First we examine the damage caused by a single UV beam. Figure 2 shows a damage spot caused by the single UV beam with pulse energy of 64 nJ. The damage is a line shape instead of a round one, which is attributed to the following two factors. First, the beam quality is not good enough, especially the outer portion of the beam that the reflecting objective lens uses to focus. This has been experimentally verified with a separate experiment (results not shown here). Second, the beam profile of the THG beam is not round. Right after the THG BBO, the beam size (1/e2) is 2.9 mm (horizontal) and 3.9 mm (vertical) measured by the knife-edge method assuming a Gaussian profile. Due to the nonlinearity of the interaction between the laser pulse and the sample, the resulting damage becomes more elliptical. To obtain a 300 nm circular damage spot, we suggest to use a UV transmitting objective to fully utilize the central portion of the beam. In addition, a pair of cylindrical lenses (a concave and a convex lens) can be inserted after the THG BBO to correct the asymmetric profile, and spatial filtering can also be used to improve the beam quality. The cross section along the narrow direction of Fig. 2(a) is shown in Fig. 2(b). The FWHM width is measured to be 300 nm. To the best of our knowledge, it’s the first time features of 300 nm resolution have been directly written on the surface of a dielectric, although periodic structures with period of 250 nm has been reported .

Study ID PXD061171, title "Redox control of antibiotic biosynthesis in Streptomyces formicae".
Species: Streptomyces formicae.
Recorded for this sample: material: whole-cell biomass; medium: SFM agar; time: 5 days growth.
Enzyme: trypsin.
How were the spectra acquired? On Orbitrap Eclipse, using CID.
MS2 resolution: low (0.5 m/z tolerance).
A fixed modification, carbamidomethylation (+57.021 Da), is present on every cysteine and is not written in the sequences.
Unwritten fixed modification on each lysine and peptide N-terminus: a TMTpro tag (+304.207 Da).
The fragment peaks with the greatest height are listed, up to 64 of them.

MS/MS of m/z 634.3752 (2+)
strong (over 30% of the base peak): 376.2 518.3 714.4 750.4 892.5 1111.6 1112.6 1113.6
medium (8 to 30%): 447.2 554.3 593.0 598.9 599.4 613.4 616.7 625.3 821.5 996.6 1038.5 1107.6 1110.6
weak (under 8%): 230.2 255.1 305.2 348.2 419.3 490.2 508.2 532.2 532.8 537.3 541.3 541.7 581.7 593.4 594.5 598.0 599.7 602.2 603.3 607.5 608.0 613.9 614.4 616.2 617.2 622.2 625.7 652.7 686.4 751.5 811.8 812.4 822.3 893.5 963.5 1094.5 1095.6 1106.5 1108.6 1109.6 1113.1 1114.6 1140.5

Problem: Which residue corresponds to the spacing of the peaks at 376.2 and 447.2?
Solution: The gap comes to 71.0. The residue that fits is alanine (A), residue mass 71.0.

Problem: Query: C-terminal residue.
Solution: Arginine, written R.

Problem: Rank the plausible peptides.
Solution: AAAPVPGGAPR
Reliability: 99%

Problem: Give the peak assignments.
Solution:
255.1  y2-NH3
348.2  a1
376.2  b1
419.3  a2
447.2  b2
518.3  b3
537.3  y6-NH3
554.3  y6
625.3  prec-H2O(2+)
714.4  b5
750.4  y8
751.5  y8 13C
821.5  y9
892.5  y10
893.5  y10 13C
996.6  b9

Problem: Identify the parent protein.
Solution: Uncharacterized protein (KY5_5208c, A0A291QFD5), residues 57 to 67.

With the combination of UV and IR beams, the damage threshold of UV beam can be lowered by ~90%, as shown in Fig. 3. Three IR energy levels (33 μJ, 35 μJ, 37 μJ) and three delays (−1.3 ps, 60 fs, 1.3 ps) are used. Positive delays are defined as when the UV pulse reaches the sample before the IR pulse. In the experiments, different UV energy is used and the damage threshold is determined as the lowest energy with which nanoscale damage is observed using SEM. No damage is seen using only the IR beam. As can be seen in Fig. 3, at 60 fs delay and 37 μJ IR energy, UV damage threshold is ~10% of the normal value, and it increases with longer delays and with lower IR energy. This feature is observed in our recent experiments . In contrast to the multiple shot threshold, this time we used single shot threshold measurement to avoid incubation effects. It should be noted that at 60 fs delay, the damage threshold using IR energy of 37 μJ and 35 μJ is similar. This is because 6 nJ is the lowest energy level that can be measured accurately due to background noise. Therefore, the actual damage threshold using IR energy of 37 μJ may be lower than 6 nJ. The insets show SEM images of the points indicated by the corresponding letters. As can be seen, the feature size is similar for different cases, which suggests that this technique can be used for nanomachining with an XUV (or shorter wavelength) beam combined with a longer wavelength beam, and the resulting feature size is only determined by the XUV beam. It should be noted that with the combination of two beams, there is an increase of edge roughness in morphology (Figs. 3(b)-3(d)) compared to the damage caused by single UV beam (Fig. 3(a)), which may be caused by the energy fluctuation of the UV beam, especially when the pulse energy is low.